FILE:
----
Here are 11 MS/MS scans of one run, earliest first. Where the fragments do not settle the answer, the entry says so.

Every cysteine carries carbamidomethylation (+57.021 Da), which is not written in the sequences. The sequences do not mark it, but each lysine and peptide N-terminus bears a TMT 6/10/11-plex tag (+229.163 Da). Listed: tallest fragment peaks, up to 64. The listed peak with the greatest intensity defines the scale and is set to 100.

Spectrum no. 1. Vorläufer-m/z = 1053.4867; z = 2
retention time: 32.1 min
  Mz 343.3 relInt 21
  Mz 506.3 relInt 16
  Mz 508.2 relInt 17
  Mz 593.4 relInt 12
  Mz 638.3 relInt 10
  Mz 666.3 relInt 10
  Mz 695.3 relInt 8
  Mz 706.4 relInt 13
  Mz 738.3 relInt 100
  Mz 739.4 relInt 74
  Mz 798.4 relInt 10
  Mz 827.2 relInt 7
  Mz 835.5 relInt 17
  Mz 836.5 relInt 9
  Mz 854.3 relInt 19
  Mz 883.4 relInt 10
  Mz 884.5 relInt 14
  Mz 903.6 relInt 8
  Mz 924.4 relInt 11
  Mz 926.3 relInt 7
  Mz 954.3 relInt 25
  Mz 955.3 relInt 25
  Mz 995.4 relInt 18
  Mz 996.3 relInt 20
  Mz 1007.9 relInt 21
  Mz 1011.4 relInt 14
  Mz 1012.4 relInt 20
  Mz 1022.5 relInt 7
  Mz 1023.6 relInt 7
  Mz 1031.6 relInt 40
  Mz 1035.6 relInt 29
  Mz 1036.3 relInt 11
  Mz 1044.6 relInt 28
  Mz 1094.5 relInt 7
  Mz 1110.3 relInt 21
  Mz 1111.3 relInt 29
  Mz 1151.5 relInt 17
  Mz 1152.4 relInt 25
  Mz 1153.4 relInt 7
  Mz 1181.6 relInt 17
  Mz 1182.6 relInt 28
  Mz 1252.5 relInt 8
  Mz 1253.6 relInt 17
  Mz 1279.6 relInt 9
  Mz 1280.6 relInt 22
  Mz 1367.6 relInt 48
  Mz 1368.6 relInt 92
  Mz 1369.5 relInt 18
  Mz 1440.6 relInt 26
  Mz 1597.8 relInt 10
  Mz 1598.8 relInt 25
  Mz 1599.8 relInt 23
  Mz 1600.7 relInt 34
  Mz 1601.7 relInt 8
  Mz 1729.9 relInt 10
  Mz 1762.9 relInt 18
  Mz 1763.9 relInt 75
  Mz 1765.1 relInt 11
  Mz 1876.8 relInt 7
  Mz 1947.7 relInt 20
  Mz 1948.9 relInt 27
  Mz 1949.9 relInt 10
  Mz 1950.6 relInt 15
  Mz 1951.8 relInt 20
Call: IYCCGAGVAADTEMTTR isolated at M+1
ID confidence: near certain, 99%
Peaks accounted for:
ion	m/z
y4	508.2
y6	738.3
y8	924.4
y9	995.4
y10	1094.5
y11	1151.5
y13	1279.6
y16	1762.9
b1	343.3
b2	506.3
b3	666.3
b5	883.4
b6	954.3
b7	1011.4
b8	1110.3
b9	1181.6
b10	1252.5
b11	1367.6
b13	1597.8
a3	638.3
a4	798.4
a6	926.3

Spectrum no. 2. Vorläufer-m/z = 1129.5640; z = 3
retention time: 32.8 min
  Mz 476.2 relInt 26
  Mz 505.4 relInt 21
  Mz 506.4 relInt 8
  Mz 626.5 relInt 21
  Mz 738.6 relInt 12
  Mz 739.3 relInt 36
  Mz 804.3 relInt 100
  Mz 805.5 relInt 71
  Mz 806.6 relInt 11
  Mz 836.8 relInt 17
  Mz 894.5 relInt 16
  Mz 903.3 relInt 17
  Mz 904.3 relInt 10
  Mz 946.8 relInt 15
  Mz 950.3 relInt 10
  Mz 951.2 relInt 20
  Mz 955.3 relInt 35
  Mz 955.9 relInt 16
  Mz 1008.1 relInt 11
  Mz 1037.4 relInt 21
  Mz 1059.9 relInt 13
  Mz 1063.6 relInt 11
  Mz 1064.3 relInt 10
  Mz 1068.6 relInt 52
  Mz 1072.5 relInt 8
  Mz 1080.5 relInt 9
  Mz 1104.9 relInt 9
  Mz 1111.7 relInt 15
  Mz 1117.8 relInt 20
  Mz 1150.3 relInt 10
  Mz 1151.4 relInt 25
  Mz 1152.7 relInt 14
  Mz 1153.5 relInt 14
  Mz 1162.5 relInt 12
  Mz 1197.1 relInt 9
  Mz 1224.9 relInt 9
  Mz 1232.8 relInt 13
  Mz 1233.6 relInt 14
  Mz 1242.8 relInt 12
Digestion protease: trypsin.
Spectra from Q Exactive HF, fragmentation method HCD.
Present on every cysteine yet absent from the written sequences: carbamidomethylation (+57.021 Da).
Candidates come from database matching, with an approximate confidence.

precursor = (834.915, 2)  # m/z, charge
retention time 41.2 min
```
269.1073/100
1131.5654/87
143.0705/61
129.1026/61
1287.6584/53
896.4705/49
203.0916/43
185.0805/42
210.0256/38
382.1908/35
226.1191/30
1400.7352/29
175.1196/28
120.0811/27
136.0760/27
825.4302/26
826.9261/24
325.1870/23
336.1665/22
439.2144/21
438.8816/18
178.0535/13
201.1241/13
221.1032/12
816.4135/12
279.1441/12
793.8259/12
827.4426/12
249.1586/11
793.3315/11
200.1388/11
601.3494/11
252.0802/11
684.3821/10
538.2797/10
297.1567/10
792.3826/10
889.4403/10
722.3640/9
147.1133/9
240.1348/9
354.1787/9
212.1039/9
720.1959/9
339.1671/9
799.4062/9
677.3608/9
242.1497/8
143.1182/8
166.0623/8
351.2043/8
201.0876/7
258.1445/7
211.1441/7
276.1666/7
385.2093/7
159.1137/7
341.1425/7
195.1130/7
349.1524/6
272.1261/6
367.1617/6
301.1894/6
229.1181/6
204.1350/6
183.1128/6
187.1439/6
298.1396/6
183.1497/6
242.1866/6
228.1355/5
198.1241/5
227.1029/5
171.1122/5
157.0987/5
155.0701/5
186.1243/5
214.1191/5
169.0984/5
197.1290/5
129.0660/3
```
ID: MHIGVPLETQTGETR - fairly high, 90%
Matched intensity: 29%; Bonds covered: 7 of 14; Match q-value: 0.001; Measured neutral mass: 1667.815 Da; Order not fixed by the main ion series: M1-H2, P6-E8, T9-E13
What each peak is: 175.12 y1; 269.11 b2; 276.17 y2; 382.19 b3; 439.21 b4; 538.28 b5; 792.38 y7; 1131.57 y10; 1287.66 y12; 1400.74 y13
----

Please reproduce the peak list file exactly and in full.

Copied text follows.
Here are 11 MS/MS scans of one run, earliest first. Where the fragments do not settle the answer, the entry says so.

Every cysteine carries carbamidomethylation (+57.021 Da), which is not written in the sequences. The sequences do not mark it, but each lysine and peptide N-terminus bears a TMT 6/10/11-plex tag (+229.163 Da). Listed: tallest fragment peaks, up to 64. The listed peak with the greatest intensity defines the scale and is set to 100.

Spectrum no. 1. Vorläufer-m/z = 1053.4867; z = 2
retention time: 32.1 min
  Mz 343.3 relInt 21
  Mz 506.3 relInt 16
  Mz 508.2 relInt 17
  Mz 593.4 relInt 12
  Mz 638.3 relInt 10
  Mz 666.3 relInt 10
  Mz 695.3 relInt 8
  Mz 706.4 relInt 13
  Mz 738.3 relInt 100
  Mz 739.4 relInt 74
  Mz 798.4 relInt 10
  Mz 827.2 relInt 7
  Mz 835.5 relInt 17
  Mz 836.5 relInt 9
  Mz 854.3 relInt 19
  Mz 883.4 relInt 10
  Mz 884.5 relInt 14
  Mz 903.6 relInt 8
  Mz 924.4 relInt 11
  Mz 926.3 relInt 7
  Mz 954.3 relInt 25
  Mz 955.3 relInt 25
  Mz 995.4 relInt 18
  Mz 996.3 relInt 20
  Mz 1007.9 relInt 21
  Mz 1011.4 relInt 14
  Mz 1012.4 relInt 20
  Mz 1022.5 relInt 7
  Mz 1023.6 relInt 7
  Mz 1031.6 relInt 40
  Mz 1035.6 relInt 29
  Mz 1036.3 relInt 11
  Mz 1044.6 relInt 28
  Mz 1094.5 relInt 7
  Mz 1110.3 relInt 21
  Mz 1111.3 relInt 29
  Mz 1151.5 relInt 17
  Mz 1152.4 relInt 25
  Mz 1153.4 relInt 7
  Mz 1181.6 relInt 17
  Mz 1182.6 relInt 28
  Mz 1252.5 relInt 8
  Mz 1253.6 relInt 17
  Mz 1279.6 relInt 9
  Mz 1280.6 relInt 22
  Mz 1367.6 relInt 48
  Mz 1368.6 relInt 92
  Mz 1369.5 relInt 18
  Mz 1440.6 relInt 26
  Mz 1597.8 relInt 10
  Mz 1598.8 relInt 25
  Mz 1599.8 relInt 23
  Mz 1600.7 relInt 34
  Mz 1601.7 relInt 8
  Mz 1729.9 relInt 10
  Mz 1762.9 relInt 18
  Mz 1763.9 relInt 75
  Mz 1765.1 relInt 11
  Mz 1876.8 relInt 7
  Mz 1947.7 relInt 20
  Mz 1948.9 relInt 27
  Mz 1949.9 relInt 10
  Mz 1950.6 relInt 15
  Mz 1951.8 relInt 20
Call: IYCCGAGVAADTEMTTR isolated at M+1
ID confidence: near certain, 99%
Peaks accounted for:
ion	m/z
y4	508.2
y6	738.3
y8	924.4
y9	995.4
y10	1094.5
y11	1151.5
y13	1279.6
y16	1762.9
b1	343.3
b2	506.3
b3	666.3
b5	883.4
b6	954.3
b7	1011.4
b8	1110.3
b9	1181.6
b10	1252.5
b11	1367.6
b13	1597.8
a3	638.3
a4	798.4
a6	926.3

Spectrum no. 2. Vorläufer-m/z = 1129.5640; z = 3
retention time: 32.8 min
  Mz 476.2 relInt 26
  Mz 505.4 relInt 21
  Mz 506.4 relInt 8
  Mz 626.5 relInt 21
  Mz 738.6 relInt 12
  Mz 739.3 relInt 36
  Mz 804.3 relInt 100
  Mz 805.5 relInt 71
  Mz 806.6 relInt 11
  Mz 836.8 relInt 17
  Mz 894.5 relInt 16
  Mz 903.3 relInt 17
  Mz 904.3 relInt 10
  Mz 946.8 relInt 15
  Mz 950.3 relInt 10
  Mz 951.2 relInt 20
  Mz 955.3 relInt 35
  Mz 955.9 relInt 16
  Mz 1008.1 relInt 11
  Mz 1037.4 relInt 21
  Mz 1059.9 relInt 13
  Mz 1063.6 relInt 11
  Mz 1064.3 relInt 10
  Mz 1068.6 relInt 52
  Mz 1072.5 relInt 8
  Mz 1080.5 relInt 9
  Mz 1104.9 relInt 9
  Mz 1111.7 relInt 15
  Mz 1117.8 relInt 20
  Mz 1150.3 relInt 10
  Mz 1151.4 relInt 25
  Mz 1152.7 relInt 14
  Mz 1153.5 relInt 14
  Mz 1162.5 relInt 12
  Mz 1197.1 relInt 9
  Mz 1224.9 relInt 9
  Mz 1232.8 relInt 13
  Mz 1233.6 relInt 14
  Mz 1242.8 relInt 12
Digestion protease: trypsin.
Spectra from Q Exactive HF, fragmentation method HCD.
Present on every cysteine yet absent from the written sequences: carbamidomethylation (+57.021 Da).
Candidates come from database matching, with an approximate confidence.

precursor = (834.915, 2)  # m/z, charge
retention time 41.2 min
```
269.1073/100
1131.5654/87
143.0705/61
129.1026/61
1287.6584/53
896.4705/49
203.0916/43
185.0805/42
210.0256/38
382.1908/35
226.1191/30
1400.7352/29
175.1196/28
120.0811/27
136.0760/27
825.4302/26
826.9261/24
325.1870/23
336.1665/22
439.2144/21
438.8816/18
178.0535/13
201.1241/13
221.1032/12
816.4135/12
279.1441/12
793.8259/12
827.4426/12
249.1586/11
793.3315/11
200.1388/11
601.3494/11
252.0802/11
684.3821/10
538.2797/10
297.1567/10
792.3826/10
889.4403/10
722.3640/9
147.1133/9
240.1348/9
354.1787/9
212.1039/9
720.1959/9
339.1671/9
799.4062/9
677.3608/9
242.1497/8
143.1182/8
166.0623/8
351.2043/8
201.0876/7
258.1445/7
211.1441/7
276.1666/7
385.2093/7
159.1137/7
341.1425/7
195.1130/7
349.1524/6
272.1261/6
367.1617/6
301.1894/6
229.1181/6
204.1350/6
183.1128/6
187.1439/6
298.1396/6
183.1497/6
242.1866/6
228.1355/5
198.1241/5
227.1029/5
171.1122/5
157.0987/5
155.0701/5
186.1243/5
214.1191/5
169.0984/5
197.1290/5
129.0660/3
```
ID: MHIGVPLETQTGETR - fairly high, 90%
Matched intensity: 29%; Bonds covered: 7 of 14; Match q-value: 0.001; Measured neutral mass: 1667.815 Da; Order not fixed by the main ion series: M1-H2, P6-E8, T9-E13
What each peak is: 175.12 y1; 269.11 b2; 276.17 y2; 382.19 b3; 439.21 b4; 538.28 b5; 792.38 y7; 1131.57 y10; 1287.66 y12; 1400.74 y13